- The wood is in high demand for decorative joinery, furniture and cabinet work, and for carvings and turnery.
- It is also appreciated for use in house construction for posts, beams and roof laths, and to make scented beads for necklaces.
- They are suitable for heavy flooring, mine props, ship building, toys, novelties, agricultural implements and musical instruments.
- It is also used as fuel-wood, but should not be used for cooking because of the toxic smoke.
- The branches have been used for making scented torches.
- The roots, bark and latex are widely used in traditional medicine. Root decoctions are taken to treat malaria, constipation but also diarrhea, cough, gonorrhea and headache.
- They are dropped into the eyes to treat ophthalmia.
- Bark decoctions and infusions in small dosage are used as purgative to treat constipation , treat stomach ulcers, kidney complaints, cough and eye complaints, and to purify the blood.
- Dried bark is applied to rashes in children.
- Powdered bark is taken as anthelmintic.
- Latex diluted in water is taken as emetic and purgative, and the latex is administered against toothache and as anodyne.
- It is also applied to sores in cattle to kill maggots, whereas the wood serves as insect repellent. Extreme caution is needed when bark or latex is administered for medicinal purposes.
- Extracts are used in the treatment of opportunistic oral infections such as candidiasis in HIV-infected patients, and although they have potent anti-fungal activity, they should be used with care because they may have interactions with antiretroviral agents.
- The bark has been used as fish poison, and the latex as hunting poison for arrow heads.
- Leaf decoctions are applied to the eyes to treat ophthalmia. In Namibia the powdered oily wood, mixed with fat, has been rubbed into the hair, and it has also been used as perfume.
- The heartwood is brown to dark brown with darker markings and streaks, and distinctly demarcated from the whitish to pale yellow, 2.5–5 cm wide sapwood.
- The grain is straight to slightly wavy, texture moderately fine to fine, and even.
- The wood has a beautiful banded figure and a satin-like lustre, with an oily surface. It has a fragrant, spicy smell, resembling that of East Indian sandalwood (Santalum album L.), which can persist for many years.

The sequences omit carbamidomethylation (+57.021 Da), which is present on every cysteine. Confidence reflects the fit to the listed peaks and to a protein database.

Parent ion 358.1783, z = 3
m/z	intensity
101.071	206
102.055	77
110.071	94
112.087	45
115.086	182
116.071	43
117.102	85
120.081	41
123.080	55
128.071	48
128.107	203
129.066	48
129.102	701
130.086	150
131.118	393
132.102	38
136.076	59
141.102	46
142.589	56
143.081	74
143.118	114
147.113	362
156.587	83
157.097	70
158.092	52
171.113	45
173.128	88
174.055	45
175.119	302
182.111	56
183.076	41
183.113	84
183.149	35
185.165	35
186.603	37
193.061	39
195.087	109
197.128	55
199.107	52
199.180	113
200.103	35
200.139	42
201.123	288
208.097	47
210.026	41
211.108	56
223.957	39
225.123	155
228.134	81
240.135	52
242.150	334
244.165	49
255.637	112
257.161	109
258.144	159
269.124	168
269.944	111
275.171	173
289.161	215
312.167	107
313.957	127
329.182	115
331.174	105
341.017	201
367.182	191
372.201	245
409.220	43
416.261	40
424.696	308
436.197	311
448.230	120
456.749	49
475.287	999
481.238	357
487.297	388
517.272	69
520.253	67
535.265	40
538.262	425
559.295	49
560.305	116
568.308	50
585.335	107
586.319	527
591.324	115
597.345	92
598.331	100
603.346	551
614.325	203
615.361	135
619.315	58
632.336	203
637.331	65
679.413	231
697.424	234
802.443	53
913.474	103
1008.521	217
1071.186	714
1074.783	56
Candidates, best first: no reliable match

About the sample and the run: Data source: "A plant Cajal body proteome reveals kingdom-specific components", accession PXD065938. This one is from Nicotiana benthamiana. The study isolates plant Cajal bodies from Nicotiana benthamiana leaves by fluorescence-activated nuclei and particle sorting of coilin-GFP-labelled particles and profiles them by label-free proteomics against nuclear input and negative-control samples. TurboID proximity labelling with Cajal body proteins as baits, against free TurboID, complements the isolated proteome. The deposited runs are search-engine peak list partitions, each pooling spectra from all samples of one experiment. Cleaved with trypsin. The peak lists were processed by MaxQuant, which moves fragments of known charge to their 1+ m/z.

- Sandalo africana wood is very heavy, with a density of 910–1090 kg/m³ at 12% moisture content, and hard. It air dries slowly. Boards of 2.5 cm thick take about 7 months to air dry and boards of 10 cm thick about one year. End checking is common, but the wood is usually not very liable to distortion. The rates of shrinkage are low, from green to oven dry 2.1–3.5% radial and 4.0–6.7% tangential. Once dry, the wood is moderately stable in service.
- At 12% moisture content, the modulus of rupture is 102–108 N/mm², modulus of elasticity 8600–9210 N/mm², compression parallel to grain 57–60 N/mm², shear 16 N/mm² and Janka side hardness 8940 N.
- The wood is difficult to saw, particularly green wood, but it is more easy to work. It rapidly blunts saw teeth. The saw dust is gummy and sticks to the teeth. The wood near the center of the log may be extremely hard to saw. It planes smoothly and molds well.
- Drilling and mortising require considerable effort, and nailing is only possible after pre-boring. Turning gives excellent results.
- Sanding is difficult because of the oily wood surface. The wood is durable and resistant to fungi, termites and wood borers. It is very resistant to preservatives.
Origin and Geographic Distribution
Spirostachys africana occurs from south-eastern Kenya south to Namibia, Botswana, Zimbabwe, Mozambique, South Africa and Swaziland.